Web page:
The purist in me disapproves of recycling a precise term from quantum science to describe loosely a phenomenon in digital computing. However, it does serve a useful role. It is a harsh and necessary reminder and warning that modern systems have developed beyond our ability to understand them. They are no more comprehensible than quantum systems, and as Richard Feynman is popularly, though possibly apocryphally, supposed to have said; “If you think you understand quantum physics, you don’t understand quantum physics.”

So the choice for testers will increasingly be to decide how we respond to Zadeh’s Law. Do we offer answers that are clear, accurate, precise and largely useless to the people who lose sleep at night worrying about risks? Or do we say “I don’t know for sure, and I can’t know, but this is what I’ve learned about the dangers lurking in the unknown, and what I’ve learned about how people will try to stay clear of these dangers, and how we can help them”?

If we go for the easy options and restrict our role to problems which allow definite answers then we will become irrelevant. We might survive as process drones, holders of a “bullshit job” that fits neatly into the corporate bureaucracy but offers little of value. That will be tempting in the short to medium term. Large organisations often value protocol and compliance more highly than they value technical expertise. That’s a tough problem to deal with. We have to confront that and communicate why that worldview isn’t just dated, it’s wrong. It’s not merely a matter of fashion.

If we’re not offering anything of real value then there are two possible dangers. We will be replaced by people prepared to do poor work cheaper; if you’re doing nothing useful then there is always someone who can undercut you. Or we will be increasingly replaced by automation because we have opted to stay rooted in the territory where machines can be more effective, or at least efficient.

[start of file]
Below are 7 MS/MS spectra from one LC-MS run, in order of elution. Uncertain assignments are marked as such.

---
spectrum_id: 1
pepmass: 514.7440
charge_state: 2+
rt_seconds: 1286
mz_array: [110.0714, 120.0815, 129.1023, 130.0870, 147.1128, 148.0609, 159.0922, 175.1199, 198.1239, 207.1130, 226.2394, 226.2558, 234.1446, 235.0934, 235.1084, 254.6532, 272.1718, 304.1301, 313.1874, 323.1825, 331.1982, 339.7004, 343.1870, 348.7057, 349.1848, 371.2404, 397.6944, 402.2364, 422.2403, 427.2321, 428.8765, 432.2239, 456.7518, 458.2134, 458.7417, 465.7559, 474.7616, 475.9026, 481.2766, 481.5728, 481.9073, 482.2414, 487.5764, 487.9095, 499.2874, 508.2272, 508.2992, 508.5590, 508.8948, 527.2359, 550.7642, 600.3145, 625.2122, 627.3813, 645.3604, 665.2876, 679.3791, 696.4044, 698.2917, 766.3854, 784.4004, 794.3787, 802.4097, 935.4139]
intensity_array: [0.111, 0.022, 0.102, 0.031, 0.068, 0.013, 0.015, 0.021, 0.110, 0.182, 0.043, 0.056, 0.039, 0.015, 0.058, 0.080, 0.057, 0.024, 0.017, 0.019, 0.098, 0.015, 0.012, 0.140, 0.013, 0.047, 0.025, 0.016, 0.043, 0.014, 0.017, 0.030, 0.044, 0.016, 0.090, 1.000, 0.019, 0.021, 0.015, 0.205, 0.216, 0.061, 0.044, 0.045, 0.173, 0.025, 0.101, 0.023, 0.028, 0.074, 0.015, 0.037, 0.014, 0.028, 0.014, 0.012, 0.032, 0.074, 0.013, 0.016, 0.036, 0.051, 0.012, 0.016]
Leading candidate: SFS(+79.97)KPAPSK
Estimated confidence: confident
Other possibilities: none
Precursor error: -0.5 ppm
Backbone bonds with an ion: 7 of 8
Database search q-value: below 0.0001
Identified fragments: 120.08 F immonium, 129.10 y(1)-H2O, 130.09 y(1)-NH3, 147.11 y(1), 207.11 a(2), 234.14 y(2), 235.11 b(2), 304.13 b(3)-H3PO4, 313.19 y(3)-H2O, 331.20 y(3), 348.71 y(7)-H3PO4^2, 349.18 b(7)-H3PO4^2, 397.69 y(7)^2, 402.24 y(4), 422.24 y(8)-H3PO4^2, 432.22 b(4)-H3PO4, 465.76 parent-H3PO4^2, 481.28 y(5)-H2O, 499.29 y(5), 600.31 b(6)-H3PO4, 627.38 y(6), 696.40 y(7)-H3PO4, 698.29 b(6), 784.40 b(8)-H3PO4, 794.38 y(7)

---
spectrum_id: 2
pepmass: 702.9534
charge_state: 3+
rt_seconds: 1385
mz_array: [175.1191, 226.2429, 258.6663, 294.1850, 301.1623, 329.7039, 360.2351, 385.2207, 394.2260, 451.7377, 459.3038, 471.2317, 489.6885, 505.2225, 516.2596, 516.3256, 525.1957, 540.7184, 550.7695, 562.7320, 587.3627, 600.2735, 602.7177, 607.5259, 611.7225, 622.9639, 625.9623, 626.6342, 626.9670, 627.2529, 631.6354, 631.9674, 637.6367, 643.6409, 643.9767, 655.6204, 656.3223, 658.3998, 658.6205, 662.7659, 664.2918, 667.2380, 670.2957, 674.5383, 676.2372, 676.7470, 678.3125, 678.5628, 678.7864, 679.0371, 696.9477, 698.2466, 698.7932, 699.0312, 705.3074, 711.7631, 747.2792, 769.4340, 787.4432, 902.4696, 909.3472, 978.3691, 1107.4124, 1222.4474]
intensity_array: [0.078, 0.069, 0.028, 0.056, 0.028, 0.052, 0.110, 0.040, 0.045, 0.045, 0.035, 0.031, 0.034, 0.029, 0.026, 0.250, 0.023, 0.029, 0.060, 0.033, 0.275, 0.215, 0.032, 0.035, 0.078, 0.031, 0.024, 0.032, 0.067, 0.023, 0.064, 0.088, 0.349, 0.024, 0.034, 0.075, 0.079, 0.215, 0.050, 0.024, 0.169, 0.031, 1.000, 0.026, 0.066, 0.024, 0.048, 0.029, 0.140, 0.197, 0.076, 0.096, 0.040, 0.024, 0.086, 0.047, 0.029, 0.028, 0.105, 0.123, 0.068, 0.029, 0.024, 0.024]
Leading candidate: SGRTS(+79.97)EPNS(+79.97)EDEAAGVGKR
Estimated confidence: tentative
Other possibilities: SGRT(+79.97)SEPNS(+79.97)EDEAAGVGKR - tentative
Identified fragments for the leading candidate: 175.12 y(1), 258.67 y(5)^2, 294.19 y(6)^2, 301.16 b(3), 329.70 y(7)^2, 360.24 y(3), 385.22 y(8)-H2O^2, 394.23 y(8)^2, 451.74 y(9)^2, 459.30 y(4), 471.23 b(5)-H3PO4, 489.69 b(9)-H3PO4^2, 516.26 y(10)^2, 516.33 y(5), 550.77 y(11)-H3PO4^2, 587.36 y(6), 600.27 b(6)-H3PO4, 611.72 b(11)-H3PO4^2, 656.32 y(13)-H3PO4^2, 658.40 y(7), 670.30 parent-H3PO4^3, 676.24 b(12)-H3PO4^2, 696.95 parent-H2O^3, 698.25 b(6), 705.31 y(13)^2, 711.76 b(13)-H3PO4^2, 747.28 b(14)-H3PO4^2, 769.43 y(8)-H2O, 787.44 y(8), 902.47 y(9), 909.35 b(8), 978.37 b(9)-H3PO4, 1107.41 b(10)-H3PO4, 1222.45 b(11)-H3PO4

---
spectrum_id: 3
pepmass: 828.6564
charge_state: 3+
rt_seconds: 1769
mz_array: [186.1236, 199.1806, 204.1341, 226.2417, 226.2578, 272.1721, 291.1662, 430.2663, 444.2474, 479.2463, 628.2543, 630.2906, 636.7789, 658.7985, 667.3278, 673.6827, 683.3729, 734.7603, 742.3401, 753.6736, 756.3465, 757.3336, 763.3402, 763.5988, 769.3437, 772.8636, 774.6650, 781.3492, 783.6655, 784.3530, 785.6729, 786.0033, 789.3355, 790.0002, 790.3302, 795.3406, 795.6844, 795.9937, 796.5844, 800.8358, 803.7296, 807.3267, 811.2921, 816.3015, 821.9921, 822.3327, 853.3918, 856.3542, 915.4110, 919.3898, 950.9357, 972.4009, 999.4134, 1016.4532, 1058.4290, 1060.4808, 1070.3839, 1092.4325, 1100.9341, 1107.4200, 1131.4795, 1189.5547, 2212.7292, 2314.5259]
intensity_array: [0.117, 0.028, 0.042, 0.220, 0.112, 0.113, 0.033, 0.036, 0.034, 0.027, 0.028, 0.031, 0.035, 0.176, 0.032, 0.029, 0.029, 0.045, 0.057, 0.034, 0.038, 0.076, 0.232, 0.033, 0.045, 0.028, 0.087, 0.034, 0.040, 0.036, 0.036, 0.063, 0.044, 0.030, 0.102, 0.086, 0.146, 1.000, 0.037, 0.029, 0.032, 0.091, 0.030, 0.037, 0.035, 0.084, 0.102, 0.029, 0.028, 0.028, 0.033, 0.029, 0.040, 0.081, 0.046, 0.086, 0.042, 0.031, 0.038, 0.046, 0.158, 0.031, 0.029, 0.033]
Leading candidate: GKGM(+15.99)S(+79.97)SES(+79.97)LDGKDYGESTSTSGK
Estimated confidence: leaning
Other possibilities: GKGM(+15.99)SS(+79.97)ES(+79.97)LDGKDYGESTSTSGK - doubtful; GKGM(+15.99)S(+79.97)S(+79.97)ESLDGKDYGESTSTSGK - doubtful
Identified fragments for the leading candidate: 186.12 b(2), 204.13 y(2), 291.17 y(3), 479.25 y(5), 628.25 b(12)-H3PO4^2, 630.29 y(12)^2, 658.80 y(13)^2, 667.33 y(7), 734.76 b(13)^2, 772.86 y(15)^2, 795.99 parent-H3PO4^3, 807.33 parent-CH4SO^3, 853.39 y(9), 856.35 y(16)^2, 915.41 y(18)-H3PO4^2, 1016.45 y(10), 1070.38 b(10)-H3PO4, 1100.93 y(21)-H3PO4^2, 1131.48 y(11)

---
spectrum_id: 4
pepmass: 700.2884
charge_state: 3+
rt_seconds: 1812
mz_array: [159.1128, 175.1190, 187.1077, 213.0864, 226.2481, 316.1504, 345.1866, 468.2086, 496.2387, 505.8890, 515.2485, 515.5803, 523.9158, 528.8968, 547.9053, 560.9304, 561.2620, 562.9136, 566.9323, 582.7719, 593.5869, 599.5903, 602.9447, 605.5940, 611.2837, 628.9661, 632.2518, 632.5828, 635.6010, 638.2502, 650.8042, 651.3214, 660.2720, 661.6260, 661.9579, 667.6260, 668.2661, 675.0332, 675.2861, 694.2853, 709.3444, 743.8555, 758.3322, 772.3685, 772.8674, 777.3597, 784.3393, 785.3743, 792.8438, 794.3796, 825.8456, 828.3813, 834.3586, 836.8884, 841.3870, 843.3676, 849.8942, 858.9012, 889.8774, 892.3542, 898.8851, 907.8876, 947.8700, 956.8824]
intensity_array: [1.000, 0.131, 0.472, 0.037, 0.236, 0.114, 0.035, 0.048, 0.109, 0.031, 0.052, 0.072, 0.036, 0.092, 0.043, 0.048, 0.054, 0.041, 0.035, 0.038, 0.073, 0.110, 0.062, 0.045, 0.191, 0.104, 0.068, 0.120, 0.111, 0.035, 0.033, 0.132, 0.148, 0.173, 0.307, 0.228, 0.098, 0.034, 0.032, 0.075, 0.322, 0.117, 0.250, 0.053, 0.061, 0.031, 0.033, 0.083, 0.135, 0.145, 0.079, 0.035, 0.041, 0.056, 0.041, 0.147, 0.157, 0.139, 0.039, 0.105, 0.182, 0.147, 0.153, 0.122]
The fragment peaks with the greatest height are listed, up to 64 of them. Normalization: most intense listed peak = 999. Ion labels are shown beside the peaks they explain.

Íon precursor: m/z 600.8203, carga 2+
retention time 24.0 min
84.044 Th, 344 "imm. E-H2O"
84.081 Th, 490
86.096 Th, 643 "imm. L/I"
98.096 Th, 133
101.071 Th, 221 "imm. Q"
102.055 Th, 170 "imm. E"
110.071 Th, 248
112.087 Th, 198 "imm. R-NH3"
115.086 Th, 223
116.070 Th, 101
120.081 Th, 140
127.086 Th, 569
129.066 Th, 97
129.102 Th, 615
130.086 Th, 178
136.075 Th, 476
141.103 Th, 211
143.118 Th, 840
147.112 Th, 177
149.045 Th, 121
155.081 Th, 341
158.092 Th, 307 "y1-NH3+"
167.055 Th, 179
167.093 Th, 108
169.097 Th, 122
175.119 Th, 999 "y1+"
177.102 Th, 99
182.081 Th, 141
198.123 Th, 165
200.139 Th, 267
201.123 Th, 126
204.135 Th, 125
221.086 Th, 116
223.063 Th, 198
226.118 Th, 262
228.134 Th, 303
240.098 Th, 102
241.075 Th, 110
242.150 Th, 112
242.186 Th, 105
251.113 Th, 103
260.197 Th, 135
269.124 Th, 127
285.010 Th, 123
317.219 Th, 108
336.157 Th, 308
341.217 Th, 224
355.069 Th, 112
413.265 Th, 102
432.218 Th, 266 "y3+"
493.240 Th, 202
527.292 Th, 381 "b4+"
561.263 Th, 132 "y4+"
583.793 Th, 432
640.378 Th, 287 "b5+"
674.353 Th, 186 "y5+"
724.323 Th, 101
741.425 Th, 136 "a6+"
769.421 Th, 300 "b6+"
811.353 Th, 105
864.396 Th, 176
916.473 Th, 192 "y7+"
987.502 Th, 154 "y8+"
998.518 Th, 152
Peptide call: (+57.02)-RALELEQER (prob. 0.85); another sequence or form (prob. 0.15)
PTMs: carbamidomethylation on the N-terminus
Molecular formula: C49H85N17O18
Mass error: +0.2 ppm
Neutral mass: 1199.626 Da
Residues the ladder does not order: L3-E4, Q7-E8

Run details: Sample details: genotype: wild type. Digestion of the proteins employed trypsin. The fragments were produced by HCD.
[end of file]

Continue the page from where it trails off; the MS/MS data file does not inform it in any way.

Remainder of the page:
If we fail to deal with complexity the danger is that mainstream testing will be restricted to “easy” jobs – the dull, boring jobs. When I moved into internal audit I learned to appreciate the significance of all the important systems being inter-related. It was where systems interfaced, and when people were involved that they got interesting. The finance systems with which I worked may have been almost entirely batch based, but they performed a valuable role for the people with whom we were constantly discussing the behaviour of these systems. Anything standalone was neither important nor particularly interesting. Anything that didn’t leave smart people scratching their heads and worrying was likely to be boring. Inter-connectedness and complexity will only increase and however difficult testing becomes it won’t be boring – so long as we are doing a useful job.

If we want to work with the important, interesting systems then we have to deal with complexity and the sort of problems the safety people have been wrestling with. There will always be a need for people to learn and inform others about complex systems. The American economist Tyler Cowen in his book “Average is Over” states the challenge clearly. We will need interpreters of complex systems.

“They will become clearing houses for and evaluators of the work of others… They will hone their skills of seeking out, absorbing and evaluating information… They will be translators of the truths coming out of our network of machines… At least for a while they will be the only people who will have a clear notion of what is going on.”

I’m not comfortable with the idea of truths coming out of machines, and we should resist the idea that we can ever be entirely clear about what is going on. But the need for experts who can interpret complex systems is clear. Society will look for them. Testers should aspire to be among those valuable specialists. conductorThe complexity of these systems will be beyond the ability of any one person to comprehend, but perhaps these interpreters, in addition to deploying their own skills, will be able to act like a conductor of an orchestra, to return to the analogy I used in part seven (Resilience requires people). Conductors are talented musicians in their own right, but they call on the expertise of different specialists, blending their contribution to produce something of value to the audience. Instead of a piece of music the interpreter tester would produce a story that sheds light on the system, guiding the people who need to know.